Content IQ skills are categorized into two levels that users can easily configure: core cognitive and advanced cognitive skills that work with many “host” automation platforms such as RPA, BPM, ECM, ERP and others. Core cognitive skills perform activities that include OCR, document classification and data extraction, while advanced cognitive skills leverage the core skills to perform specific tasks unique to a document type and business use case, such as processing supporting lending documents, an insurance claim or a bill of lading.

Content IQ skills work in four simple steps that are intuitive to business users and IT alike:

Design a skill: use out-of-the-box skills or build an advanced skill using activities.

Set up and train skills: train skills based on one or many document types and variations.

Publish and execute: publish skills to make them discoverable to an automation platform.

Continuous learning: build new cognitive learning models for classification and extraction.

The entire process can be completed within 30 minutes or less.

Benefits of content IQ

Many types of processes can benefit from content IQ.

Insurance:
The opportunities for applying content IQ are everywhere. For example, insurance companies can take in content as part of insurance claims. Documents are identified, and data is extracted, turned into meaningful information and connected into a robotic process for analysis and processing.

Banking:
Being able to understand content can also help banks deliver a seamless mobile customer experience as part of a lending process by capturing documents provided by the borrower – including pay stubs, utility bills, W-2, and other supporting documentation, be it structured or unstructured.

Transportation and logistics:
Content IQ can deliver a new set of digital workers with the right skills to identify and process shipping instructions, waybills, proof of delivery, and invoices associated with a load, providing transparency and awareness of when goods are delivered and accelerating the billing process.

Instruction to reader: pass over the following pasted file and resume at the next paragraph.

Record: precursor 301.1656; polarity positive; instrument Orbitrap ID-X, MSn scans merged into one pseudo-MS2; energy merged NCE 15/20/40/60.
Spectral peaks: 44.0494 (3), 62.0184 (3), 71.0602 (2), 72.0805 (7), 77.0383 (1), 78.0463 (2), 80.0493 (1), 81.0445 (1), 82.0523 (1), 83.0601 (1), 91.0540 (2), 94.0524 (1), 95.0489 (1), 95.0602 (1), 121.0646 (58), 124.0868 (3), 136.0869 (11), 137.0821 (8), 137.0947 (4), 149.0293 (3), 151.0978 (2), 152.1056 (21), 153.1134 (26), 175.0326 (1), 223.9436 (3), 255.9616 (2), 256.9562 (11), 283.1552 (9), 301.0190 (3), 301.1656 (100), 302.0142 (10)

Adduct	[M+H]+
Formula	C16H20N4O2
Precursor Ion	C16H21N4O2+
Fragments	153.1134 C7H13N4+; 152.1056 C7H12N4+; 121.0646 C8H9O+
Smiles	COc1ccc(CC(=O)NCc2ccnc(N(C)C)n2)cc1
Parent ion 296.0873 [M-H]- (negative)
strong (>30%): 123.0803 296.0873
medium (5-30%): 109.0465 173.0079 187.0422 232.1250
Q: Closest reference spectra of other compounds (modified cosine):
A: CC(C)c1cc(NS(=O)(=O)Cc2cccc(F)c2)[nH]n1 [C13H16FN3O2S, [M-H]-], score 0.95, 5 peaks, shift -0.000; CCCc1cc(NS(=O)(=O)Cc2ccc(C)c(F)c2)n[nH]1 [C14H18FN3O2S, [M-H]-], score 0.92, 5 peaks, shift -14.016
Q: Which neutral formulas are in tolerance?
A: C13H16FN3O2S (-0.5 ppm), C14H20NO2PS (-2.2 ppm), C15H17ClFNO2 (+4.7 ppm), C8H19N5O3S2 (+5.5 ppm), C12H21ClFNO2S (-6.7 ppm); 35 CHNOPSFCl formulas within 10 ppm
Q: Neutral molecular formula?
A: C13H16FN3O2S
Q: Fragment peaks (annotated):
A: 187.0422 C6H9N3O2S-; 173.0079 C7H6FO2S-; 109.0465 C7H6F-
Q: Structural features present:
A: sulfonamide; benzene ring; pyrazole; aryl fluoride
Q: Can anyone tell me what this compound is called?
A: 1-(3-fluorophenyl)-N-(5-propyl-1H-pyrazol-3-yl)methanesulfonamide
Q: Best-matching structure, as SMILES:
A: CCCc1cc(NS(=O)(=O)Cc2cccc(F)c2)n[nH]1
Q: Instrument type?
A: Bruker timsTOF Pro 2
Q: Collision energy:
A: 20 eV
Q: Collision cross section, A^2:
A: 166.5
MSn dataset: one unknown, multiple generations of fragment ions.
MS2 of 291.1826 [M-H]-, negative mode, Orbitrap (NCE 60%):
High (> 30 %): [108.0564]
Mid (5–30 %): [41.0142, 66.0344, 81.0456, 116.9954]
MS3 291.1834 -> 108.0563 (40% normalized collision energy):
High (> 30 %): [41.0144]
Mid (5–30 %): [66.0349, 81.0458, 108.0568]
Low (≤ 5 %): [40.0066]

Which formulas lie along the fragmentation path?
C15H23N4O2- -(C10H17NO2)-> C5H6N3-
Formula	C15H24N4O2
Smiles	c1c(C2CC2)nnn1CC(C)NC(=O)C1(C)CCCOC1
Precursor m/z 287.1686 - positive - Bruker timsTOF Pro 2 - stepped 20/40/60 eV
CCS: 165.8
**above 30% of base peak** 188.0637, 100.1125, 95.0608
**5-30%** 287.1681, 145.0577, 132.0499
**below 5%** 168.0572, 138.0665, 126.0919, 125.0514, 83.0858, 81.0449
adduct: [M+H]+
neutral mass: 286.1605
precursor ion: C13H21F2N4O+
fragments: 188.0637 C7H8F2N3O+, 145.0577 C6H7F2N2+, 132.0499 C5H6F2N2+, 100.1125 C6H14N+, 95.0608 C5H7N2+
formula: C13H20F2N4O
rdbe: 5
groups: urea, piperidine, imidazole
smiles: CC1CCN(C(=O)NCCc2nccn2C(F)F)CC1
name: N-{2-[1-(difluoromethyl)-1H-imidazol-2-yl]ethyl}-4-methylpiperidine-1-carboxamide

Cross industry:
Content IQ can also help all businesses in streamlining their accounting functions by automating and evaluating purchase orders, receipt of delivery documentation, payables, invoicing and receivables. This ability can save corporations and government agencies both time and money when dealing with their back-office functions.

The future of the future of work

We can expect many fields to increasingly add AI technologies to automation and more people working alongside digital workers as more companies acknowledge their impact in the Fourth Industrial Revolution and the consequences to the future of work. It’s a reality more organizations are embracing – more than half of the companies surveyed by research firm Horses for Sources believe instituting an intelligent automation strategy, such as content IQ for the digital workforce, will lead to improved business operations.

However, we can rest assured that human employees will continue to be vital to businesses despite AI and automation replacing some aspects of their roles. The new skills AI delivers should be viewed as a job redistributor, one that will augment people’s career trajectories. Most U.S. workers want to delegate 48 percent of their tasks to AI anyway, and a majority of people are optimistic about AI’s impact on the workforce, while 65 percent of people believe technology like AI and RPA can increase the number of jobs available. Additionally, freeing employees from time-consuming work allows them to reclaim their time and strike a better life-work balance.

Content IQ skills are in a nascent stage and the number of skills currently available is expected to triple over the next two years as companies build more advanced cognitive skills. Automated systems and robotics will inevitably face bottlenecks and hiccups. Humans will need to be on-hand and have knowledge of these duties and the automated systems now performing them in order to keep business operations running smooth.